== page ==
The real cherry on top, though, came  when she reverted to Jesus-babble in her letter, urging us to have the “grace to find a new church.”

Why on God’s green earth would anyone want anything to do with the church after this, including the diocese’s decision that retaliation for filing a Title IV complaint is acceptable?

Then we get to Caroline’s lie, which is that the diocese had already considered the matter of Bob’s decision to remove our names from the church directory the previous summer. Leaving aside the fact that there was no advisor, or communication from the reference panel, which means there likely was no reference panel that summer, the issue of the directory didn’t arise until that fall. All I can say is that I was not aware that the ability to time travel was one of the benefits of ordination. How special.

Similarly, Canon Mary Thorpe, whose husband serves as Executive Director of the Virginia Institute of Pastoral Care, should surely have a handle both on Title IV and the pastoral implications of violating the promises Title IV sets forth to laity. Yet she apparently has said nothing about:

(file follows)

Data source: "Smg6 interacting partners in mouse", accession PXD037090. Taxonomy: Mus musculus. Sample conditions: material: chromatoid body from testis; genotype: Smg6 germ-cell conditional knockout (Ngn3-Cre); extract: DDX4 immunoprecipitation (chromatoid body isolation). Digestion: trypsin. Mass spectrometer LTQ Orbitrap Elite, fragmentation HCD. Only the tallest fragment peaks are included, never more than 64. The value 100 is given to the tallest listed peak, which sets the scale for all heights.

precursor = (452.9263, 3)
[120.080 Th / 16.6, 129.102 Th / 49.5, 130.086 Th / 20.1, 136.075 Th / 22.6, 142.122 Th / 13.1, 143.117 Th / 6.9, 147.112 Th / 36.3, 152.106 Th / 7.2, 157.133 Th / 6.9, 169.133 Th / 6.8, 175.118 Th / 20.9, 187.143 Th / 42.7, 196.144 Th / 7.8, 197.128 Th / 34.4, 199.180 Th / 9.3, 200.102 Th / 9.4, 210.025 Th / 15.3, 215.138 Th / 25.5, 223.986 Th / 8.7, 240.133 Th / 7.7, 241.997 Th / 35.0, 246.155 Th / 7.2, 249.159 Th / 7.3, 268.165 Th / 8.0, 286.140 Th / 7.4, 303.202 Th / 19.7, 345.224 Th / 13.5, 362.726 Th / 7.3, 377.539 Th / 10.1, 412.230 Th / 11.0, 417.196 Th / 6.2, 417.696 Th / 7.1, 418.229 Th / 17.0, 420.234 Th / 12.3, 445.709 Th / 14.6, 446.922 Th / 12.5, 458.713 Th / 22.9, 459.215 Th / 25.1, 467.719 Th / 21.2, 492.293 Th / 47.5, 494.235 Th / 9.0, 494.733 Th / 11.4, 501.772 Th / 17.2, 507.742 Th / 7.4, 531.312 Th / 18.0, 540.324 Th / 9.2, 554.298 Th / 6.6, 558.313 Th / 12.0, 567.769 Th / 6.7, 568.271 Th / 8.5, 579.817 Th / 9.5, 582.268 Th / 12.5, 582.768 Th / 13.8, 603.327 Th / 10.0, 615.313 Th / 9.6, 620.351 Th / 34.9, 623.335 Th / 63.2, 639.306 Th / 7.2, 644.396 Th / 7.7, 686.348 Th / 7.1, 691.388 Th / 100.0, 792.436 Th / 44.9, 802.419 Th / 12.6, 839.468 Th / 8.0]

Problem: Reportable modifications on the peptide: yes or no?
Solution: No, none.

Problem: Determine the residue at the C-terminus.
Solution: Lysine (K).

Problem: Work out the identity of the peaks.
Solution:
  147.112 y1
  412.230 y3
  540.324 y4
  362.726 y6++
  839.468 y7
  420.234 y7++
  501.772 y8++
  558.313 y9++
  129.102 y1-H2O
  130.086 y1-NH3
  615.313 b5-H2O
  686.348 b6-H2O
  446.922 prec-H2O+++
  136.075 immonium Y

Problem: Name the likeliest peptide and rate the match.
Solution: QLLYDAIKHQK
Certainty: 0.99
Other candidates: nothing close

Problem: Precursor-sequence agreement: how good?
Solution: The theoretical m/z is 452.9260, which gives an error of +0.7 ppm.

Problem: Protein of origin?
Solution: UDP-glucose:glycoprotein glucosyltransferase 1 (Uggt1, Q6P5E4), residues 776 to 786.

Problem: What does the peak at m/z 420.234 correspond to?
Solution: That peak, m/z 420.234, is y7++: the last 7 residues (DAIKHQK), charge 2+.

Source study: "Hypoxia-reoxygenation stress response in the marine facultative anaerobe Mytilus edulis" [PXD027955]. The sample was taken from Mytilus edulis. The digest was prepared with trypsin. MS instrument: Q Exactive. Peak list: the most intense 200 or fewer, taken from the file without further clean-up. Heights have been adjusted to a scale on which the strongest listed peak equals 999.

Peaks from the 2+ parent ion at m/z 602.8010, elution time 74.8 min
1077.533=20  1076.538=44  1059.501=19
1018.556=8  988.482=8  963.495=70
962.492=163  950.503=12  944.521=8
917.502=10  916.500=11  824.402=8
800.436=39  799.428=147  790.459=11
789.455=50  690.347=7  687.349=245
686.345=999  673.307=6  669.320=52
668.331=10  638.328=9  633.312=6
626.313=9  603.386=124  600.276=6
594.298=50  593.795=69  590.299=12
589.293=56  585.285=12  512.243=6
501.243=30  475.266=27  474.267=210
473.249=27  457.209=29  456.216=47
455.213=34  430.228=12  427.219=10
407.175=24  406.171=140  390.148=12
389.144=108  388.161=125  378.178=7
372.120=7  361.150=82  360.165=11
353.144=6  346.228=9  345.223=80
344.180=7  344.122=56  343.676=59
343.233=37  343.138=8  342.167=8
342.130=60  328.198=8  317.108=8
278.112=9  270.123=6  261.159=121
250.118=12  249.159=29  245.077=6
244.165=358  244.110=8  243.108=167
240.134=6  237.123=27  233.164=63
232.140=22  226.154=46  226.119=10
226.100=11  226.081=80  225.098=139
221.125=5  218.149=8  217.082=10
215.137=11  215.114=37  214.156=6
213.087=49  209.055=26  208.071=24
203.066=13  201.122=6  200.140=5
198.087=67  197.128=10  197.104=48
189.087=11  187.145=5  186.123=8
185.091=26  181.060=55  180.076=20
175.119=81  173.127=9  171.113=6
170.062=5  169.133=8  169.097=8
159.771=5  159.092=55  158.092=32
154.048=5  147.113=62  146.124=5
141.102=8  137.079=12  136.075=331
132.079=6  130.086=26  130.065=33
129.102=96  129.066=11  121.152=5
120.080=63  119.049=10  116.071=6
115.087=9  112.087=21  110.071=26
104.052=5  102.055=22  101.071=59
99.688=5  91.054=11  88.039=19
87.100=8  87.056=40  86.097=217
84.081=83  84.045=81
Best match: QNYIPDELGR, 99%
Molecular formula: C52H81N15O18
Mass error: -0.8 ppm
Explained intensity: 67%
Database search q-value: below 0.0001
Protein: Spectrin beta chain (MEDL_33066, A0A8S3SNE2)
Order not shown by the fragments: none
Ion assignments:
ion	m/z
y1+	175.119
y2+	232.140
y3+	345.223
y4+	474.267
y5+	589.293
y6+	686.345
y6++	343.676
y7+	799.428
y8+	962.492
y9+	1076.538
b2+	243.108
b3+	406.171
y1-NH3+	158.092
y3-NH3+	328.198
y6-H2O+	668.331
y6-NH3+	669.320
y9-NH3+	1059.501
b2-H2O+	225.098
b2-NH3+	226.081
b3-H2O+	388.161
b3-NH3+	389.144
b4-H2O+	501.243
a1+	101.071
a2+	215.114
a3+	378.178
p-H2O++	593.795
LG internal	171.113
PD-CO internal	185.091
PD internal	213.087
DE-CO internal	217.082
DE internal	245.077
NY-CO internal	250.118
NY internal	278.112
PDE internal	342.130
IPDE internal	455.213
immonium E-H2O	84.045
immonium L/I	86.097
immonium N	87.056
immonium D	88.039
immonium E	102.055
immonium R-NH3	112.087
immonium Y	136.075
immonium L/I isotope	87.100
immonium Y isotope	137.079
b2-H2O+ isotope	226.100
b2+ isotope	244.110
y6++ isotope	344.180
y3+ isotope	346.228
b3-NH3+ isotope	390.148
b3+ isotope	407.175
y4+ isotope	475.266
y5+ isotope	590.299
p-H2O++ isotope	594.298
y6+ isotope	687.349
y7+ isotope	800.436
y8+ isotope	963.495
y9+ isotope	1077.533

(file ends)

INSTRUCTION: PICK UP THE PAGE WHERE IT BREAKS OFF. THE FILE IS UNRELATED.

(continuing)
• The outrageous and appalling conclusion set forth in the most recent Title IV notice of dismissal that perjury by members of the clergy is acceptable as long as there is no criminal violation. 
  • The fact that the diocese has repeatedly ignored the requirement of a pastoral response in all Title IV cases, including those involving dismissal. (Indeed, mapping out a pastoral response should be one of the first things to happen when a complaint is filed. But I guarantee you that the diocese has done nothing in this regard. Indeed, a pastoral response should be implemented from the moment a complaint is filed.)
  • The fact that the diocese itself has repeatedly breached confidentiality in this matter, including through its violation of the Title IV whistleblower provisions.
Yet she wants to try to insist that I should keep the diocese’s actions confidential? All I can say is I call BS on that one. It takes a special kind of arrogance for the diocese to repeatedly violate Title IV in all directions, yet try to apply those very same provisions to laity. This, despite the fact that with the exception of one provision, Title IV expressly doesn’t apply to laity.